Airlift’s ‘Spirit of Freedom’ flies on

Posted: October 1, 2012

The Winchester Star

Dan Nemeth-Barath of Frederick County looks at the cockpit of the “Spirit of Freedom” Douglas C-54 plane that was at the Winchester Regional Airport on Saturday. The plane is a flying museum dedicated to preserving the history of the Berlin Airlift. (Photo by Ginger Perry/The Winchester Star)
Bill Shepherd (left) of Winchester and his son, Chris Shepherd of Strasburg, read about the history of the Berlin Airlift inside the “Spirit of Freedom” at the Winchester Regional Airport on Saturday.

WINCHESTER — Gabriel Charles ran through the more than 60-year-old cargo plane Saturday without any idea of the history stored within its wings.

“Does this plane have guns?” the 4-year-old asked of the Douglas C-54 Skymaster, dubbed the “Spirit of Freedom.”

The airplane, which was parked at the Winchester Regional Airport Saturday and Sunday, was one of 330 that delivered food and supplies to East Berlin, Germany, during the Berlin Airlift organized by the United States and other Western allies in 1948 and ’49. Those famous missions sustained the people of East Berlin for 11 months after Russia’s Joseph Stalin shut down power and support for the city.

Thirty-one men died during the airlift, and only three planes from the effort are flying today.

The Berlin Airlift Historical Foundation brought the plane to the Winchester Regional Airport for a two-day festival. The foundation works to preserve the memory of the humanitarian effort by showing the plane at air shows across the country. This is the 13th year it has come to Winchester.

“This shows what people can accomplish when they pull together for a common goal,” said Tim Chopp, the airplane’s chief pilot and the founder of the organization. “It’s a time in history when there was a lot of uncertainty from Germans about what their future would be like. The airlift showed that the U.S. was behind them 100 percent.”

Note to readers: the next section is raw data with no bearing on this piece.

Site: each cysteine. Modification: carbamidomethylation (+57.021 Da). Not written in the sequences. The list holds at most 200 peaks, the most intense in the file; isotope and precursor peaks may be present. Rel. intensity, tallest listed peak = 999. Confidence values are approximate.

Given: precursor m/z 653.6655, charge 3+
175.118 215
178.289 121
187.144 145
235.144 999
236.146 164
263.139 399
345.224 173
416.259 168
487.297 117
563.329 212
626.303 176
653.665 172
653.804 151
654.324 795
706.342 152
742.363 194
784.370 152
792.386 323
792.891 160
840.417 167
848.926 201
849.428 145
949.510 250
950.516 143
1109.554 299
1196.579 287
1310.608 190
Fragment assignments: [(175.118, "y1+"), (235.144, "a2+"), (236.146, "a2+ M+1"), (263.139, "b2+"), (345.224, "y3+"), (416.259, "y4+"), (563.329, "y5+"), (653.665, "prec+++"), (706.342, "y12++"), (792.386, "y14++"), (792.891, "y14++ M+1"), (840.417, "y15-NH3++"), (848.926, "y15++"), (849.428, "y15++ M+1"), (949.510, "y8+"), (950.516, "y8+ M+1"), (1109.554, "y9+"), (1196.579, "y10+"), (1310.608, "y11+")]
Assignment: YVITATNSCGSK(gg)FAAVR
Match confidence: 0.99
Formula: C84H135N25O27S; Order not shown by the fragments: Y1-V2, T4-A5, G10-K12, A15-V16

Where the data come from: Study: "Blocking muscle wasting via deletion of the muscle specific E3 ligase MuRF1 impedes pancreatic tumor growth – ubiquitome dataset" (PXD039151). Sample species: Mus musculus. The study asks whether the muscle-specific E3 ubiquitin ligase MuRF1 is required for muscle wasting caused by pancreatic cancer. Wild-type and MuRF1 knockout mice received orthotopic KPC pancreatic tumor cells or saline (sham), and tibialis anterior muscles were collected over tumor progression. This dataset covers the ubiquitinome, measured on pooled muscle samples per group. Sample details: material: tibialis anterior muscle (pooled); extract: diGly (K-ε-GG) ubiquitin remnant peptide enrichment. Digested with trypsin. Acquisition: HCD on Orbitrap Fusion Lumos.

The plane flies at 200 mph and uses 220 gallons of fuel and six gallons of oil an hour.

Tom Carpenter, 73, of Stephens City is a World War II airplane enthusiast.

“It’s bigger than I thought it would be,” he said as he strolled through the plane’s interior.

“I remember reading about the Berlin Airlift as a kid,” he added. “It’s amazing that they flew. They came back with a lot of flak and machine gun holes.”

Justyn Castle, 15, and his friend, Caleb Wine, both of Stephens City, were amazed at the longevity of the machine.

“It keeps flying so many miles,” Justyn said. “It’s amazing that it still works now.”

The festival also included homebuilt, experimental, and vintage aircraft from the Experimental Aircraft Association Chapter 186 from Manassas.

The Berlin Airlift Historical Foundation crew also flew the “Spirit of Freedom” over the airport Sunday and dropped chocolate bars in parachutes as festival attendees observed near the runway.

Gabriel and his older brother, Christian, 6, ogled at the hundreds of buttons in the cockpit and sat on the green leather seats of the aircraft on Saturday.

They were oblivious to the history of the plane, but they did understand that it was something special.

“This is awesome, dude,” Christian said.

“This is a nice plane,” added Gabriel.

— Contact Rebecca Layne at